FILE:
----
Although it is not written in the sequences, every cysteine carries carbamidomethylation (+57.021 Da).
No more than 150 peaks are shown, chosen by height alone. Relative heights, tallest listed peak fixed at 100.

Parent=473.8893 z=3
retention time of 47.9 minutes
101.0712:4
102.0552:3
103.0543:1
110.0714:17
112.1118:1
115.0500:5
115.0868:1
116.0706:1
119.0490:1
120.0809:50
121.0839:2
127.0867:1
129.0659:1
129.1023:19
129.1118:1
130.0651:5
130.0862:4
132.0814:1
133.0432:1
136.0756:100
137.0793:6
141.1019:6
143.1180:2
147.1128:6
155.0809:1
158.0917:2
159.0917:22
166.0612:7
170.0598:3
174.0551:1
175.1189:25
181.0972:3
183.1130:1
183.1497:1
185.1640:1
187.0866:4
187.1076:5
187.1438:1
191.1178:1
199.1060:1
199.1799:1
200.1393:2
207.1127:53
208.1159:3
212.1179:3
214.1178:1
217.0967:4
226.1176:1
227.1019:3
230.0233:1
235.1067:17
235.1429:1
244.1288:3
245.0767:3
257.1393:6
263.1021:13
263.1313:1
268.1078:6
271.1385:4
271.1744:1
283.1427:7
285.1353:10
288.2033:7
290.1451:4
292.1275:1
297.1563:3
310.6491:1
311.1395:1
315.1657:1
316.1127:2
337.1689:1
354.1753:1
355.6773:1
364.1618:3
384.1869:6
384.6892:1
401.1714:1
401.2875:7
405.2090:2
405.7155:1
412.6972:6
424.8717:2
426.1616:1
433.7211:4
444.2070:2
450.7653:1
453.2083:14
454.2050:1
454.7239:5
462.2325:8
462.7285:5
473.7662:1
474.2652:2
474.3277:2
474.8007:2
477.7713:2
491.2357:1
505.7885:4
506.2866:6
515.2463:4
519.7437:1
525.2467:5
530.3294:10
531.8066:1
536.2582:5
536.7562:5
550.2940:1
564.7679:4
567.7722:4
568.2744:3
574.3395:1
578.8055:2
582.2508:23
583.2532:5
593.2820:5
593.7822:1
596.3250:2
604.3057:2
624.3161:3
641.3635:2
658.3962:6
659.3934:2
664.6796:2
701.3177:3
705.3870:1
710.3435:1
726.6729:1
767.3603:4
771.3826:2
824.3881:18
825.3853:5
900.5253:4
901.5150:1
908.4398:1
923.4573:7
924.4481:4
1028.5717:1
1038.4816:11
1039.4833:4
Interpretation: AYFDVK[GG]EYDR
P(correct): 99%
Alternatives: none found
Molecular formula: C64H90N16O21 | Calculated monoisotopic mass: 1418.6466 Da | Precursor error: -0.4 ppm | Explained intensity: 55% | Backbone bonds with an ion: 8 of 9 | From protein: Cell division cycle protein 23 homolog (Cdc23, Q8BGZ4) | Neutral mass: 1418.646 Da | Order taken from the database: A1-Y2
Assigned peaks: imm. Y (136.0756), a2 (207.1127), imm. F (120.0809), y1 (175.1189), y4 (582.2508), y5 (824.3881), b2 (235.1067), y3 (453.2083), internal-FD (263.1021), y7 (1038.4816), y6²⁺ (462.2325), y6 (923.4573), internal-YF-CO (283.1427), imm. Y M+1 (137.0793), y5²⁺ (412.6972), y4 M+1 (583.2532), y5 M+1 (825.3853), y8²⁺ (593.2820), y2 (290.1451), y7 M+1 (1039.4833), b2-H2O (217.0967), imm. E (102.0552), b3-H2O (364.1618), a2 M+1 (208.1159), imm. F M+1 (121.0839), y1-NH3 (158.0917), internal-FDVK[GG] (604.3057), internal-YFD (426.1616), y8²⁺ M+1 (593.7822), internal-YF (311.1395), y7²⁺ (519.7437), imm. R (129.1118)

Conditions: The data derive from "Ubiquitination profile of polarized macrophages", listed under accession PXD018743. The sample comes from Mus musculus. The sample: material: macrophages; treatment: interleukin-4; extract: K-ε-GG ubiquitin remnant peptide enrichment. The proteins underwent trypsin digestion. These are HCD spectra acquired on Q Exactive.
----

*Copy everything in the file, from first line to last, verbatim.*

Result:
Although it is not written in the sequences, every cysteine carries carbamidomethylation (+57.021 Da).
No more than 150 peaks are shown, chosen by height alone. Relative heights, tallest listed peak fixed at 100.

Parent=473.8893 z=3
retention time of 47.9 minutes
101.0712:4
102.0552:3
103.0543:1
110.0714:17
112.1118:1
115.0500:5
115.0868:1
116.0706:1
119.0490:1
120.0809:50
121.0839:2
127.0867:1
129.0659:1
129.1023:19
129.1118:1
130.0651:5
130.0862:4
132.0814:1
133.0432:1
136.0756:100
137.0793:6
141.1019:6
143.1180:2
147.1128:6
155.0809:1
158.0917:2
159.0917:22
166.0612:7
170.0598:3
174.0551:1
175.1189:25
181.0972:3
183.1130:1
183.1497:1
185.1640:1
187.0866:4
187.1076:5
187.1438:1
191.1178:1
199.1060:1
199.1799:1
200.1393:2
207.1127:53
208.1159:3
212.1179:3
214.1178:1
217.0967:4
226.1176:1
227.1019:3
230.0233:1
235.1067:17
235.1429:1
244.1288:3
245.0767:3
257.1393:6
263.1021:13
263.1313:1
268.1078:6
271.1385:4
271.1744:1
283.1427:7
285.1353:10
288.2033:7
290.1451:4
292.1275:1
297.1563:3
310.6491:1
311.1395:1
315.1657:1
316.1127:2
337.1689:1
354.1753:1
355.6773:1
364.1618:3
384.1869:6
384.6892:1
401.1714:1
401.2875:7
405.2090:2
405.7155:1
412.6972:6
424.8717:2
426.1616:1
433.7211:4
444.2070:2
450.7653:1
453.2083:14
454.2050:1
454.7239:5
462.2325:8
462.7285:5
473.7662:1
474.2652:2
474.3277:2
474.8007:2
477.7713:2
491.2357:1
505.7885:4
506.2866:6
515.2463:4
519.7437:1
525.2467:5
530.3294:10
531.8066:1
536.2582:5
536.7562:5
550.2940:1
564.7679:4
567.7722:4
568.2744:3
574.3395:1
578.8055:2
582.2508:23
583.2532:5
593.2820:5
593.7822:1
596.3250:2
604.3057:2
624.3161:3
641.3635:2
658.3962:6
659.3934:2
664.6796:2
701.3177:3
705.3870:1
710.3435:1
726.6729:1
767.3603:4
771.3826:2
824.3881:18
825.3853:5
900.5253:4
901.5150:1
908.4398:1
923.4573:7
924.4481:4
1028.5717:1
1038.4816:11
1039.4833:4
Interpretation: AYFDVK[GG]EYDR
P(correct): 99%
Alternatives: none found
Molecular formula: C64H90N16O21 | Calculated monoisotopic mass: 1418.6466 Da | Precursor error: -0.4 ppm | Explained intensity: 55% | Backbone bonds with an ion: 8 of 9 | From protein: Cell division cycle protein 23 homolog (Cdc23, Q8BGZ4) | Neutral mass: 1418.646 Da | Order taken from the database: A1-Y2
Assigned peaks: imm. Y (136.0756), a2 (207.1127), imm. F (120.0809), y1 (175.1189), y4 (582.2508), y5 (824.3881), b2 (235.1067), y3 (453.2083), internal-FD (263.1021), y7 (1038.4816), y6²⁺ (462.2325), y6 (923.4573), internal-YF-CO (283.1427), imm. Y M+1 (137.0793), y5²⁺ (412.6972), y4 M+1 (583.2532), y5 M+1 (825.3853), y8²⁺ (593.2820), y2 (290.1451), y7 M+1 (1039.4833), b2-H2O (217.0967), imm. E (102.0552), b3-H2O (364.1618), a2 M+1 (208.1159), imm. F M+1 (121.0839), y1-NH3 (158.0917), internal-FDVK[GG] (604.3057), internal-YFD (426.1616), y8²⁺ M+1 (593.7822), internal-YF (311.1395), y7²⁺ (519.7437), imm. R (129.1118)

Conditions: The data derive from "Ubiquitination profile of polarized macrophages", listed under accession PXD018743. The sample comes from Mus musculus. The sample: material: macrophages; treatment: interleukin-4; extract: K-ε-GG ubiquitin remnant peptide enrichment. The proteins underwent trypsin digestion. These are HCD spectra acquired on Q Exactive.